Maven: Yes, that can be true. Hopefully you can take their infrastructure on a couple of machines that your feature team owns and duplicate the build there so that you have your own daily build and verification going for your feature. For small features, this may not be necessary. For large features, it is a huge benefit as you nail down problems quicker. If a build break happens due to a bad check-in, you catch it long before you hit mainline. As a result, you block fewer people. Everyone wins!


    Motley: Ok, Einstein. I have a you now. What if feature team A is working on some changes that feature team B needs to make further progress? You cannot go across branches. Hah!


    Maven: You have several options:

    • Feature team A can pack up the changes and pass them to Feature team B. Most source control systems support packing up a change list for distribution.

    • You can do what's called a baseless merge. I don't recommend doing this as it loses your source history. Essentially you do an integration across branches but lose the tie to mainline. Yuck.

    • You can RI the changes of note to mainline with a test pass and then FI them up into Feature team B's branch. This doesn't work as well if the changes are in progress and not fully baked.


    Motley: I can think of another problem - my work in my branch can get out-of-date with what is going on with other teams. That may cause problems later.


    Maven: True. The onus is on the feature team to ensure it FIs on a regular basis to keep up. Additionally, teams should not "go dark" from mainline for too long. Regular RIs to mainline should be happening, say, at the end of each sprint. For feature teams practicing Scrum, the code at the end of each sprint should be of shippable quality and can be RId back to mainline.


    Motley: Also, merging in conflicting changes could be a real pain!


    Maven: Yes, but not if you have the right tools. A good merge tool automatically merges isolated changes in the same file (the majority case), and allows you to easily resolve conflicting changes.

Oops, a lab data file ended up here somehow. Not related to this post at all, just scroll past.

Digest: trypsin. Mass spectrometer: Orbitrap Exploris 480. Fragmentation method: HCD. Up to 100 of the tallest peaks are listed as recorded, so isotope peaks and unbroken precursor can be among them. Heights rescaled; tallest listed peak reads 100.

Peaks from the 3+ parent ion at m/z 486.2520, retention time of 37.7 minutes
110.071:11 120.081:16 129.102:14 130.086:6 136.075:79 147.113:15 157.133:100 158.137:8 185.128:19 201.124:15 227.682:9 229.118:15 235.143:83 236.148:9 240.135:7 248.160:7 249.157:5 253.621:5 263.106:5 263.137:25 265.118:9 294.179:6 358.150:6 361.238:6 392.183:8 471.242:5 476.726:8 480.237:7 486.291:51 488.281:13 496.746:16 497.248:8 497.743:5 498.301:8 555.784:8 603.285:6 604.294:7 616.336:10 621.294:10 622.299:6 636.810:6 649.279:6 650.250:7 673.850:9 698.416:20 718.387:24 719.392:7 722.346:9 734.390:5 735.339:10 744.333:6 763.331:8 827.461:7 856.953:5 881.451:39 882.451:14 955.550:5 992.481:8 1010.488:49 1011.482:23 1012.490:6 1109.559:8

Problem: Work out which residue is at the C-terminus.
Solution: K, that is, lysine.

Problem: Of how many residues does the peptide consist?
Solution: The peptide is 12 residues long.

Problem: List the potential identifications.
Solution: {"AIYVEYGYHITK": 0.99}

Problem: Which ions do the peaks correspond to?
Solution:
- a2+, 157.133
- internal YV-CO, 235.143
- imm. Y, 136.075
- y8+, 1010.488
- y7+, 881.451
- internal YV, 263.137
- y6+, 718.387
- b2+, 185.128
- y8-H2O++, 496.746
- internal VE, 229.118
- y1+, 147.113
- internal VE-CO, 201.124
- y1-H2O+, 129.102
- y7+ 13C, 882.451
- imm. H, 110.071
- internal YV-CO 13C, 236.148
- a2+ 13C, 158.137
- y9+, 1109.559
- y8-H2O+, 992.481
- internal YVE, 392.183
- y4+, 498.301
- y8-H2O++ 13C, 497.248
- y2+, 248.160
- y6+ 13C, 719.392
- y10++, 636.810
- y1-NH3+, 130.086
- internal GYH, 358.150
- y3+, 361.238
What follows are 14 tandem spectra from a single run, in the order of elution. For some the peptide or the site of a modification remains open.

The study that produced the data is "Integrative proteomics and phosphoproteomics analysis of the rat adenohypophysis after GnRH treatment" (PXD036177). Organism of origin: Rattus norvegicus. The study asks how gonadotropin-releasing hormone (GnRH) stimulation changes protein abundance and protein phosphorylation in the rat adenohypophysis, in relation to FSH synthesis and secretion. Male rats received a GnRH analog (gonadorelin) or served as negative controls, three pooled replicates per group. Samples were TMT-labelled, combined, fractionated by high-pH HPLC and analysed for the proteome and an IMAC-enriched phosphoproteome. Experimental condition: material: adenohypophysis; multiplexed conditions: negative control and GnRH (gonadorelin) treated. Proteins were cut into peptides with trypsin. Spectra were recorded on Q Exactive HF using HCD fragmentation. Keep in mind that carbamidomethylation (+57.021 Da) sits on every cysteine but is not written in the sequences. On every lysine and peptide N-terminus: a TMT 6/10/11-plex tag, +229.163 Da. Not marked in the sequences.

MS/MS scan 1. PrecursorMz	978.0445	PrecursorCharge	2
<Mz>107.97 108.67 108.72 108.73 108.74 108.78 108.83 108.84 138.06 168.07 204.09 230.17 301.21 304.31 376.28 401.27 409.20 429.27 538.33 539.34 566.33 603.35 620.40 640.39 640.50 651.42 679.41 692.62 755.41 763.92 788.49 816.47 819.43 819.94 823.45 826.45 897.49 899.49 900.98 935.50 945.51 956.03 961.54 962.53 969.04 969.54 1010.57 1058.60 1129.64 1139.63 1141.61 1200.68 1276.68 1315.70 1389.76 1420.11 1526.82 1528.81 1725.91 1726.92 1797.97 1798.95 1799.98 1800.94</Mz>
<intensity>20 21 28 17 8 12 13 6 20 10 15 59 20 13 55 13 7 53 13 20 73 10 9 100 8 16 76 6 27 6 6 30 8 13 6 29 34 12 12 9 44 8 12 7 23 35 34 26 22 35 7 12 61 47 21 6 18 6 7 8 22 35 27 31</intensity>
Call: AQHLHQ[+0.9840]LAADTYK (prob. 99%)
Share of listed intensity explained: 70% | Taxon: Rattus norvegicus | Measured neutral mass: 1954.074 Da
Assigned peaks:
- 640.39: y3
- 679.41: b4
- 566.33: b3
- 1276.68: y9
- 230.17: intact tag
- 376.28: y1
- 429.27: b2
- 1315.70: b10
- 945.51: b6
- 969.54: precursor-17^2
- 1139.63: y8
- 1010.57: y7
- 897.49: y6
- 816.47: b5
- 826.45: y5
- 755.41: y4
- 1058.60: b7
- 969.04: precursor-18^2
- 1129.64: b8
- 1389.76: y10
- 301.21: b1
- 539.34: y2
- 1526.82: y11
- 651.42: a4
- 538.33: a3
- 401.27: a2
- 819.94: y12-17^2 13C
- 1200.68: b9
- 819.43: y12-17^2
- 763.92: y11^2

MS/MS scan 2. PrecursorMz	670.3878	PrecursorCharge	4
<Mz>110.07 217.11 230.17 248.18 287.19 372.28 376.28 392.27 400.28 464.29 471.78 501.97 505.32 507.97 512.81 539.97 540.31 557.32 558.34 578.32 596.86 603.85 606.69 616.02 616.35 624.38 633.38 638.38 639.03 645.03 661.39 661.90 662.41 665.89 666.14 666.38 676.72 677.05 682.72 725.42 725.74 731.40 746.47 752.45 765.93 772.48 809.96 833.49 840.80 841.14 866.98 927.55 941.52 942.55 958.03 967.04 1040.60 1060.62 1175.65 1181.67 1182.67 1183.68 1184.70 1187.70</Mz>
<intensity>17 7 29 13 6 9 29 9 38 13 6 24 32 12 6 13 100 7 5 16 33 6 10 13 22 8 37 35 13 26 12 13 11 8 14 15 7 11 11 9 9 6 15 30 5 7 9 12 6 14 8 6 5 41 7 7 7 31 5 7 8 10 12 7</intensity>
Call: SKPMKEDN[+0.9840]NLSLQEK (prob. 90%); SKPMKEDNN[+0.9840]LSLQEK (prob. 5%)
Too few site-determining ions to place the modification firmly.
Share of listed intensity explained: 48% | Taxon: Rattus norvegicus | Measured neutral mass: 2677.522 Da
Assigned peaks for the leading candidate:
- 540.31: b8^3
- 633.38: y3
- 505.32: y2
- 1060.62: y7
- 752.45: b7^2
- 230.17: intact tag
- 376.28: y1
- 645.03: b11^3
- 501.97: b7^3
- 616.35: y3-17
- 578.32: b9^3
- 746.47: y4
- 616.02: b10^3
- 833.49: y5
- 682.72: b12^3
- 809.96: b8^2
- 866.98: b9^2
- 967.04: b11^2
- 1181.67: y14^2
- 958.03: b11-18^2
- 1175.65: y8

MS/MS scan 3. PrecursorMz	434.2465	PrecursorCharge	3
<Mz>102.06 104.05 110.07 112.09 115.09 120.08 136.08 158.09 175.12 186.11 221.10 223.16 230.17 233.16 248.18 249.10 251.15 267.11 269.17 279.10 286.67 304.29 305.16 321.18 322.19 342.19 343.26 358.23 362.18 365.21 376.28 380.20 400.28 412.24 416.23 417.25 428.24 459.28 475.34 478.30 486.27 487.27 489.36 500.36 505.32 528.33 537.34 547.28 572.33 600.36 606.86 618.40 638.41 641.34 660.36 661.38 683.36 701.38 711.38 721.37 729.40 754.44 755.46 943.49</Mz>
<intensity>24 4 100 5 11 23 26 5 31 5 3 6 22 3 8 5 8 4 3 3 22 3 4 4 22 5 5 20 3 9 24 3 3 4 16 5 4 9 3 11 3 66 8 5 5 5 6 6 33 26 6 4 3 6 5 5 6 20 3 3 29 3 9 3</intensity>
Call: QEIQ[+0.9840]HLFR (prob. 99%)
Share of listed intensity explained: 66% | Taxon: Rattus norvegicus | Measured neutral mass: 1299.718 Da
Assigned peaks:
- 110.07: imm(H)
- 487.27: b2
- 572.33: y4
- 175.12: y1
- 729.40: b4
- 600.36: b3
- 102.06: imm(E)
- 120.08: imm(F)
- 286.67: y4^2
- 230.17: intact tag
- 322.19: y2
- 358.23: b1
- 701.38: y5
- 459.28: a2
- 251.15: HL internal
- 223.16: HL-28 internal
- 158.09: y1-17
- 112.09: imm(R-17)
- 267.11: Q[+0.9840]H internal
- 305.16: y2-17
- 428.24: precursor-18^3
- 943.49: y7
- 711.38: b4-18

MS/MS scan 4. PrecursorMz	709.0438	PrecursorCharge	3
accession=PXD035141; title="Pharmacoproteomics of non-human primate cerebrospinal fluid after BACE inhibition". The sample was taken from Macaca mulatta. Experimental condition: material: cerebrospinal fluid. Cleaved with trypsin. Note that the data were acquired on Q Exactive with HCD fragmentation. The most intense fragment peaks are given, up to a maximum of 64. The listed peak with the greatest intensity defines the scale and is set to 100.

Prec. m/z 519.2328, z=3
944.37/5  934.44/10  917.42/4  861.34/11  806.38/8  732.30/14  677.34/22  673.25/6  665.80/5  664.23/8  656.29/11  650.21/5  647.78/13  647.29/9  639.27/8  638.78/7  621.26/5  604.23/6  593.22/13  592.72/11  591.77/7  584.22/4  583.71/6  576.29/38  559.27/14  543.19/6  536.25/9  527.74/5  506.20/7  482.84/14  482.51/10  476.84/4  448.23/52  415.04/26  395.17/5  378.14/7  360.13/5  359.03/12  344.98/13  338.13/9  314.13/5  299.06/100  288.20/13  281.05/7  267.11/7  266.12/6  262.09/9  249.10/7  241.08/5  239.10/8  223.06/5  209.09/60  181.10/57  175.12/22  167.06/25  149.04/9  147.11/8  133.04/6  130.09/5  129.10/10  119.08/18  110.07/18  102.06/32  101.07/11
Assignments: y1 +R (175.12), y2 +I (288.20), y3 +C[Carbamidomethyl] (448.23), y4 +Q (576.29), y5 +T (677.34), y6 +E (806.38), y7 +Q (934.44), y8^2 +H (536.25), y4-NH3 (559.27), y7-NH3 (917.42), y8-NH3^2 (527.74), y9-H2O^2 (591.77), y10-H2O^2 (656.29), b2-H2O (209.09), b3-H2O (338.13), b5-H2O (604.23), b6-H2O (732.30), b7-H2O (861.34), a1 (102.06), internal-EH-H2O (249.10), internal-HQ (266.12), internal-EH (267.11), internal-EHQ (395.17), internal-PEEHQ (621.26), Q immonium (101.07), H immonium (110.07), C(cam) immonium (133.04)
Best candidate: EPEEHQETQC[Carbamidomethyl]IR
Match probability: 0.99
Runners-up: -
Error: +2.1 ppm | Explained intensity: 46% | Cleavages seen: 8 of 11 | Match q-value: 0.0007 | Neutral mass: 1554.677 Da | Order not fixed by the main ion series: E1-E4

Motley: You seem to have an answer for everything. Let me see if I understand this branching thing:

    • Branching helps keep mainline quality high

    • A feature teams considers a branch to isolate its changes

    • Branching provides more freedom for check-ins

    • Quality gates are more strict the closer your branch is to mainline

    • Branching ensures you don't lose ties to the original source code via integrations

    • A good tool makes integrations and merges relatively painless


    Maven: Nice summary. Why don't you go approach our beloved development manager and propose that our team undertake a branching model?


    Motley: I think I'll do just that.



    James' Pointer:  I am always amazed at how little discussion there is around source code branching. Branches are an incredibly useful software tool employed all over Microsoft for the reasons discussed above. Branches are particularly useful when you are an agile team in a large waterfall-based organization. They give you that level of isolation needed to follow your own effective processes yet still merge your changes in with mainline on a regular basis. Our team would be much less efficient without branches.


    Maven's Resources: 

Comments (12)

  1. Lior says:

    I must disagree with you (first time for me). For me branches represent pure waste. I try to avoid them as much as I can. I think that raising up standards is a better strategy to avoid main line build issue. (every check in must pass the "quality gate")

    I’ve posted about this some time ago (

  2. Actually, Lior, I don’t think we entirely disagree with each other. Branches are a great solution when used pragmatically. For a small team with a good quality gate definition, I likely wouldn’t branch at all. However, for large team development, they can be a good solution.

    I work in an organization that delivers software using the waterfall model (whether I like it or not and whether they admit it or not). Our team, however, follows the agile model and has to fit within the waterfall milestones. To isolate ourselves from the really hefty requirements of checking into mainline, we branch and abide by our own (sometimes stricter) check-in requirements.

    Our requirements may be stricter but not as heavy. Let me explain. The overall organization leverages a continuous integration tool that could add hours of transportation time to get into mainline. We isolate ourselves from this overhead and only do it once when we reverse integrate.

    Additionally, I want management to hold us accountable for results as opposed to process. Branching allows us to put our own processes in place and abide by their process only periodically at RI time. Every team is different, so I can see why they put these hard mainline check-in requirements in place.

    For individual feature work, we want to maintain quality but not necessarily do fully automated test passes. The test team modifies their test suite during feature development, and the branch allows them to isolate their changes from the rest of the team until ready.